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March 11, 2014 > Theatre Review: Spamalot - a musical on the bright side of life!

Theatre Review: Spamalot - a musical on the bright side of life!

By Janet Grant

Is life getting you down? Maybe youÕre feeling a little blue?

Why not look on the bright side of life, and get yourself over to Stage 1 TheatreÕs delightfully daft musical, ÒMonty PythonÕs Spamalot,Ó directed by Troy Johnson.

Adapted largely from the 1975 film, ÒMonty Python and the Holy GrailÓ with screenplay by Eric Idle who also co-wrote the score by John Du Prez, the musical takes Camelot and makes a mash-up with a Las Vegas review and other Broadway productions.

And with all things Monty Python, nothing is too sacred to touch as the Arthurian legend is skewered through with killer rabbits, taunting Frenchmen, a very cranky disembodied Supreme Being, and a gay Sir Lancelot.

Set in early Middle Age Britain, Spamalot somehow manages to make you laugh at historical horrors such as barbarous warfare and the Black Death. But then how can you help yourself with such gleeful tunes as, ÒHe is Not Dead YetÓ and ÒBrave Sir RobinÓ?

Spamalot has quite a number of things happening on stage from large ensemble numbers, to ever-changing castle trips, and even a jaunt through a very expensive forest. The set designers and crew did a marvelous job of visually moving you seamlessly through the different locales while the cast spectacularly and with zany abandon, created pure madcap entertainment.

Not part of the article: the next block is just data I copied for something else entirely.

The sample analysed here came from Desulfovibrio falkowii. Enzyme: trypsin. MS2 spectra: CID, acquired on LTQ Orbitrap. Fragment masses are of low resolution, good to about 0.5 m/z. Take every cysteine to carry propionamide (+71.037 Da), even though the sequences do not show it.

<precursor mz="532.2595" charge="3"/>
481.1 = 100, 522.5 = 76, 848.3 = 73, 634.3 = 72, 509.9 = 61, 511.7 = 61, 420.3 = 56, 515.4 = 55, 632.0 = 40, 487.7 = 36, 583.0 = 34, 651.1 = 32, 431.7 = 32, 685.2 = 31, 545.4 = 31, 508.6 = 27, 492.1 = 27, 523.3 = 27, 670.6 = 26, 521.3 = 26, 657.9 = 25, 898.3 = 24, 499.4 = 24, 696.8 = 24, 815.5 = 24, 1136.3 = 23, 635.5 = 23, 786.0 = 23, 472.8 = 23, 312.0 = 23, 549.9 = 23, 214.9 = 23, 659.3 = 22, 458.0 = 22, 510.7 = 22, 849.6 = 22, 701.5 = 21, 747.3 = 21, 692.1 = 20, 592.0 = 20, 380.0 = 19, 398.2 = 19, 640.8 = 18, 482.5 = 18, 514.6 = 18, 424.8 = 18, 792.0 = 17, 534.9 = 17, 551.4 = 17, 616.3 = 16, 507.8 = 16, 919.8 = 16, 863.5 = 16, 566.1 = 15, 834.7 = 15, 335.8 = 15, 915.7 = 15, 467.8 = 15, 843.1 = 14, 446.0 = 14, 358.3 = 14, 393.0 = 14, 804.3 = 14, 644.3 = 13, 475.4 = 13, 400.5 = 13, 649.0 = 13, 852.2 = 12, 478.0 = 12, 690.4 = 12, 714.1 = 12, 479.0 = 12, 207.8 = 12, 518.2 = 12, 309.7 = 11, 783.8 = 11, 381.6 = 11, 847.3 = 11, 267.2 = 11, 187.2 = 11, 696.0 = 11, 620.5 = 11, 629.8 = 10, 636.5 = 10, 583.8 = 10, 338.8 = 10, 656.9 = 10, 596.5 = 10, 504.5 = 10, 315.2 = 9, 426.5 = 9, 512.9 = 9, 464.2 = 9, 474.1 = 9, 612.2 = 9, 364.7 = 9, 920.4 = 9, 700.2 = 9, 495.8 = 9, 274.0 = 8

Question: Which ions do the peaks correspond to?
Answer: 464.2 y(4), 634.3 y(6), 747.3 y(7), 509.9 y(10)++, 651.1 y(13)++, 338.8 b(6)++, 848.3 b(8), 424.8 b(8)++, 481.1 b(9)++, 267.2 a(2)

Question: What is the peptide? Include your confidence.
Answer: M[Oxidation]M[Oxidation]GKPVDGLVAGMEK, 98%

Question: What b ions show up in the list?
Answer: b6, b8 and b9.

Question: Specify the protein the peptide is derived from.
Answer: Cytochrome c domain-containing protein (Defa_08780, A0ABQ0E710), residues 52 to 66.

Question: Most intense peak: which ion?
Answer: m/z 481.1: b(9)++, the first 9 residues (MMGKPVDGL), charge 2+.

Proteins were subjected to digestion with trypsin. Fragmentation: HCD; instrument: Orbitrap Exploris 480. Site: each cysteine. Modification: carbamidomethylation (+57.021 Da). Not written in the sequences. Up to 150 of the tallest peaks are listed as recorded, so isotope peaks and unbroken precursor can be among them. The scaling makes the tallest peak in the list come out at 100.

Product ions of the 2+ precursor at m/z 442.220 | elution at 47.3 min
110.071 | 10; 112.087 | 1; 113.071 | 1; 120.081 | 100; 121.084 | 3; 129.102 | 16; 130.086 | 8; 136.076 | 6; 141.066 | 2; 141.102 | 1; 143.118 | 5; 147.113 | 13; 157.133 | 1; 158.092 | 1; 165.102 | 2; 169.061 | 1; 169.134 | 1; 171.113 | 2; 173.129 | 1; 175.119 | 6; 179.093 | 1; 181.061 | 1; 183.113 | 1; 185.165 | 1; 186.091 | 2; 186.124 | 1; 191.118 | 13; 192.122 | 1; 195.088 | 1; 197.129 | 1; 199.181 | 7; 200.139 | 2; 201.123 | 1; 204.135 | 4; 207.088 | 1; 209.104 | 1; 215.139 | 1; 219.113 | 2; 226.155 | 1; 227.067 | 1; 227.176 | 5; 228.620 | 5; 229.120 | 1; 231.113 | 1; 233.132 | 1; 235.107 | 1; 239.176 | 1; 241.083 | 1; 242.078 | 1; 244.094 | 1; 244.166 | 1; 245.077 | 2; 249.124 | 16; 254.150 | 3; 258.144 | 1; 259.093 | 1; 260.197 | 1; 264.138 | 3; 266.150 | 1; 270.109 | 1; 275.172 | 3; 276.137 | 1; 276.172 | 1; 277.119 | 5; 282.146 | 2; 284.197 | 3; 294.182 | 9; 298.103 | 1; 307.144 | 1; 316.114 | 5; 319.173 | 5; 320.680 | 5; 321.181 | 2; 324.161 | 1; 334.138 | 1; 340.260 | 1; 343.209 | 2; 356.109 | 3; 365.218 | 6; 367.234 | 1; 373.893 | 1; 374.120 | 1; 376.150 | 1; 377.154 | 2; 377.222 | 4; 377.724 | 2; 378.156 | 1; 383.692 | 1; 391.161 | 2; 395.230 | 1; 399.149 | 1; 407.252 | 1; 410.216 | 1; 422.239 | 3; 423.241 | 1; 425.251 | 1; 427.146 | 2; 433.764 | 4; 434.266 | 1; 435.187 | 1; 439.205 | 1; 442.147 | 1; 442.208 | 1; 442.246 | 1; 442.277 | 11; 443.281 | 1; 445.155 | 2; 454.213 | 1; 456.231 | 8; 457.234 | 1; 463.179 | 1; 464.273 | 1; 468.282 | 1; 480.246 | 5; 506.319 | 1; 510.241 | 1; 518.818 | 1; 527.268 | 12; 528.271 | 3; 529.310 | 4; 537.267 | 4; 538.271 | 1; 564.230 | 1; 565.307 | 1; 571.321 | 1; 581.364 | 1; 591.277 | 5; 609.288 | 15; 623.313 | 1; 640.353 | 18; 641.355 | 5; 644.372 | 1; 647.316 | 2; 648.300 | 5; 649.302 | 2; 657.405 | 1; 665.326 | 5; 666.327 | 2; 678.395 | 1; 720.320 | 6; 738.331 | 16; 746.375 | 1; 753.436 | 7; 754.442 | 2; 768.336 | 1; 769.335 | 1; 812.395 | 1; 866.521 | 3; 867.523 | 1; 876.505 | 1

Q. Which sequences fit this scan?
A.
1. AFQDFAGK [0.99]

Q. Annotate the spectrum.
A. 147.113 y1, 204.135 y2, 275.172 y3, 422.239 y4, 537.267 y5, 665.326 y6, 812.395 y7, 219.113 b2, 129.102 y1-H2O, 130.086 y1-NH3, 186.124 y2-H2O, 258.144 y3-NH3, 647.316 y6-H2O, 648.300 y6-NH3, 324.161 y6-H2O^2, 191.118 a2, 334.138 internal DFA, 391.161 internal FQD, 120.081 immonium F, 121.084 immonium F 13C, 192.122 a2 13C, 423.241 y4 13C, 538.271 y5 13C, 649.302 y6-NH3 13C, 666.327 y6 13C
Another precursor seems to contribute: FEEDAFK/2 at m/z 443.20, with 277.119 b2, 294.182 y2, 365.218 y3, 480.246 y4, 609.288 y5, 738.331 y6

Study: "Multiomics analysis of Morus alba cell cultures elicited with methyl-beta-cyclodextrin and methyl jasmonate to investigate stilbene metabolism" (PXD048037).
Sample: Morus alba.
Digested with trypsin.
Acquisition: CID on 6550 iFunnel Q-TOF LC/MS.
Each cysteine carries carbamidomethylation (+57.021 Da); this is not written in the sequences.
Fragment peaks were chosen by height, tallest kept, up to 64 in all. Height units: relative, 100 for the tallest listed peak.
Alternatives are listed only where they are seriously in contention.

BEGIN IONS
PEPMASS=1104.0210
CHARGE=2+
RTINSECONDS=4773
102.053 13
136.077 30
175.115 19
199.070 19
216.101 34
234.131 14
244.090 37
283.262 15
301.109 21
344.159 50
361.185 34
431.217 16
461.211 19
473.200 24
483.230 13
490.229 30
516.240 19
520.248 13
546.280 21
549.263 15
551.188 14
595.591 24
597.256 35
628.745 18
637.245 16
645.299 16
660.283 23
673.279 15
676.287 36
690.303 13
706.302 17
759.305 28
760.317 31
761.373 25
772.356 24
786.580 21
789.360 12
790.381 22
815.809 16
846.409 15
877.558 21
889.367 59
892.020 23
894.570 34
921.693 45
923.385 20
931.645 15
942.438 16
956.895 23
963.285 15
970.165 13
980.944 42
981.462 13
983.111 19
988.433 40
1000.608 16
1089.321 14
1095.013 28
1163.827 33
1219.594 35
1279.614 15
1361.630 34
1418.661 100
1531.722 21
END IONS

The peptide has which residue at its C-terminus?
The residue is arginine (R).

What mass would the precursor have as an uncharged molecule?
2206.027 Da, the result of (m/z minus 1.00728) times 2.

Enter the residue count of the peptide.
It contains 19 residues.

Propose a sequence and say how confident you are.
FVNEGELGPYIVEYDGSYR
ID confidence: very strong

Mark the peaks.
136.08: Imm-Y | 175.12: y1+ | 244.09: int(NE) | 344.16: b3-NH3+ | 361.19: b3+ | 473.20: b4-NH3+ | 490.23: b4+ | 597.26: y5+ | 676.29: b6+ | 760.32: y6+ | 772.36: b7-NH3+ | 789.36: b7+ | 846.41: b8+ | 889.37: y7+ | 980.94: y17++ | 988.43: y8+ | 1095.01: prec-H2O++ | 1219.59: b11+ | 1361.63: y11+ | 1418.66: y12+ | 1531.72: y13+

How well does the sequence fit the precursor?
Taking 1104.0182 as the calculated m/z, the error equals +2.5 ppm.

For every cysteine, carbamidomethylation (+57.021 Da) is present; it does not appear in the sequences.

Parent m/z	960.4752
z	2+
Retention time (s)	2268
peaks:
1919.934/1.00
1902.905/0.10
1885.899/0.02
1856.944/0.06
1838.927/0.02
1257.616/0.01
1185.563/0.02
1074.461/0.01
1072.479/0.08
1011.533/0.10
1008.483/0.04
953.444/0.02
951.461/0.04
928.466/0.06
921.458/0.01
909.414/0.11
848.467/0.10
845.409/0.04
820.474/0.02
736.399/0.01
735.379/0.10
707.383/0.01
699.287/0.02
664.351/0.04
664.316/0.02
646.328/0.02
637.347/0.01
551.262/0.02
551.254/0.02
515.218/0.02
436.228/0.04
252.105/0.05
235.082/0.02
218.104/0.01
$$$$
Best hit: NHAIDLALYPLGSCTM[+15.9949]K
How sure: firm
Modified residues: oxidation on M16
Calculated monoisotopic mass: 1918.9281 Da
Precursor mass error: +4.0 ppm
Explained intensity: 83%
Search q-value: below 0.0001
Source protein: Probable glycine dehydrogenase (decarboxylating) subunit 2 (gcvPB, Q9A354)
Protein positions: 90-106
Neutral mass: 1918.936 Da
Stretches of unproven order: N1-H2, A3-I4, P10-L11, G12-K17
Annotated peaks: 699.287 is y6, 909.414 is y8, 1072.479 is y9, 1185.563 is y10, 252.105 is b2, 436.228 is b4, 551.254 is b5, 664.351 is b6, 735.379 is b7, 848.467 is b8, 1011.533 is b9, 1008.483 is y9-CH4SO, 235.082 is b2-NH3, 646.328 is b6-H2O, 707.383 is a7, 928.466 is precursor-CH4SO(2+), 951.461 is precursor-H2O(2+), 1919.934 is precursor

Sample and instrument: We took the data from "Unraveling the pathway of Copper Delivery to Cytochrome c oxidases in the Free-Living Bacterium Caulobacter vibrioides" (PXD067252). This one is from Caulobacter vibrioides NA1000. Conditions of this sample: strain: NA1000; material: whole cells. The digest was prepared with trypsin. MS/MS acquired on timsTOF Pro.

Robert Sholty was appealing as the stalwart King Arthur and played well off of Ray DÕAmbrosio as the loyal steward, Patsy. Mr. DÕAmbrosio is especially engaging, tapping and singing ÒAlways Look on the Bright Side of Life,Ó to the despondent King.

Morgan Dayley as the Lady of the Lake was quite effective in filling her role as part pure, part tart, but always a diva! She was hilarious in the "The Song That Goes Like This," paired with the preening hero, Sir Galahad, portrayed by the talented Josh Milbourne.

Jonathan Ferro as genial but cowardly Sir Robin was comical with his easy-to-frighten antics and song where he tries to convey the importance of always including Jews in Broadway musicals.

Dane Lentz, like so many other members of the cast, plays multiple roles including the brave, romantic, and totally out of the closet Sir Lancelot, as well as my favorite, the Knight of Ni.

Chris Ciabattoni was appealing as the ethereal, flouncy, song loving Prince Herbert, as well as the absent minded Historian and poor, Not Dead Fred.

Scott Hall was equally believable as Sir Bedevere and Dennis GalahadÕs mother but was especially liked by the audience for his portrayal of Concorde the Horse - the plucky and wounded loyal steed.

Irreverent and gag-laden fun, Stage 1 TheatreÕs Spamalot offers up raucous laughter and surreal adventure, wink wink, nudge, nudge, know what I mean? From the opening fish slapping number to the continued clip-clopping of horseÕs hooves, a la banging coconuts, Spamalot promises no worries - just a night with really silly and quite absurd but truly familiar old friends.

Through Mar 23
Fridays & Saturdays: 8:00 p.m. (Sunday matinees at 2:30 p.m.)
Stage 1 Theatre
Newark Memorial High School Theater
39375 Cedar Blvd, Newark.
Tickets: $12 - $24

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